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CALL. 28.10.2016: [SESSION 8] Automation is here to stay! The hitch-hiker’s guide to automated object detection and image processing in remote sensing (session at Computer Applications and Quantitative Methods in Archaeology, CAA2017) - Atlanta, Georgia (USA)









LUGAR/LOCATION/LUOGO: Georgia State University in Atlanta, (Georgia, USA)



INFO: web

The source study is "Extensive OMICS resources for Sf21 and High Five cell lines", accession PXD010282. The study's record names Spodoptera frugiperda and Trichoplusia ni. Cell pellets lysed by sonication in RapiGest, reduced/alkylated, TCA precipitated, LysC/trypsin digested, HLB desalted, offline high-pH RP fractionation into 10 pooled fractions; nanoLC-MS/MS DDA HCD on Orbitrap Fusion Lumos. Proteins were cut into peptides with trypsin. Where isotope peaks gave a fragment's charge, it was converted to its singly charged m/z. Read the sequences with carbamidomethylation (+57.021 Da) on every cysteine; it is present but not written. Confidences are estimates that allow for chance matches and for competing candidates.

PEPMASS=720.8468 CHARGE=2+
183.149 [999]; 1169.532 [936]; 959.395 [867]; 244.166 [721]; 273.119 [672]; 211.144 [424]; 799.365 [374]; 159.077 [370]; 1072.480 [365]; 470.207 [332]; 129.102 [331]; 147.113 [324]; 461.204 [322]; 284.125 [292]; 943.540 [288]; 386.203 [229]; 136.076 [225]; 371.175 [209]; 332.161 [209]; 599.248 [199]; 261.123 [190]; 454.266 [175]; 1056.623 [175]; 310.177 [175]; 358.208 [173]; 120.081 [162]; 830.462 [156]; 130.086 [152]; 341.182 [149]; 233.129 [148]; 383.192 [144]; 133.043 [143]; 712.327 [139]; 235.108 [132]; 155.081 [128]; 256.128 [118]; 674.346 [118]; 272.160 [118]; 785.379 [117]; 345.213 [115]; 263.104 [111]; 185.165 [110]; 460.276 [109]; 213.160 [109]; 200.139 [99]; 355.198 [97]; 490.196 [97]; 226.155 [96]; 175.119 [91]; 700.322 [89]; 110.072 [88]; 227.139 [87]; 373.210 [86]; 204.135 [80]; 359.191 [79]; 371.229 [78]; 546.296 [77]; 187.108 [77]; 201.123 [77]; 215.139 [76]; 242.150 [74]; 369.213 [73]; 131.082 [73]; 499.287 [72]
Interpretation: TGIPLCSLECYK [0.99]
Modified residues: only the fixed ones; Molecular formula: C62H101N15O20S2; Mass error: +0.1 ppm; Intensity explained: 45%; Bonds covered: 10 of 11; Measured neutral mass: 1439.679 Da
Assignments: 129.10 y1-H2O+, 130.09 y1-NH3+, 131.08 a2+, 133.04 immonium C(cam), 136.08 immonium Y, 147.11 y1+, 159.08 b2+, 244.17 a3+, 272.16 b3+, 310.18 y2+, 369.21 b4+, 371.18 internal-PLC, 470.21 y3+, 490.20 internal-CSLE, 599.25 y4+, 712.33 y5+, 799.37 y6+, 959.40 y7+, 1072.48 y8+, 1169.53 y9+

Automation is here to stay! Building on the 2016 CAA session in Oslo on Computer vision for automated object identification, this session aims to develop further the automation agenda for remote sensing image processing. We can see a willingness to engage with such approaches, often through applying techniques borrowed from other disciplines (such as medical imaging, face recognition, surveillance and security, social media) and the increasing power of computer vision techniques and machine learning approaches. Amongst the many available methods that include tools based on (to name a few) deep convolutional networks (CNN), object-based image analysis, cognitive reasoning, self-learning algorithms and adaptive template matching there are convincing applications that overcome the earlier limitations of spectral and object-based methods and that they can enable the recognition of landscape patterns/objects produced by the near-unlimited assortment of forms, dimensions and spectral properties that mark soil-concealed anthropogenic remains. This session offers a forum for practitioners of these new techniques, welcoming presentations on theory, experiences, and projects related to the theme of automatic object identification in archaeological remote sensing. We aim to highlight prospects and opportunities of the discipline, and discuss challenges ahead, regardless of the employed image datasets. Ideally, it also meant to bring together archaeologists and experts from other disciplines presenting methods that can be applied to the archaeological domain. Themes of interests include, but are not restricted to: ● pattern recognition and pattern matching ● object-based image analysis ● deep convolutional networks (CNN) ● mathematical morphology ● emerging methods from other disciplines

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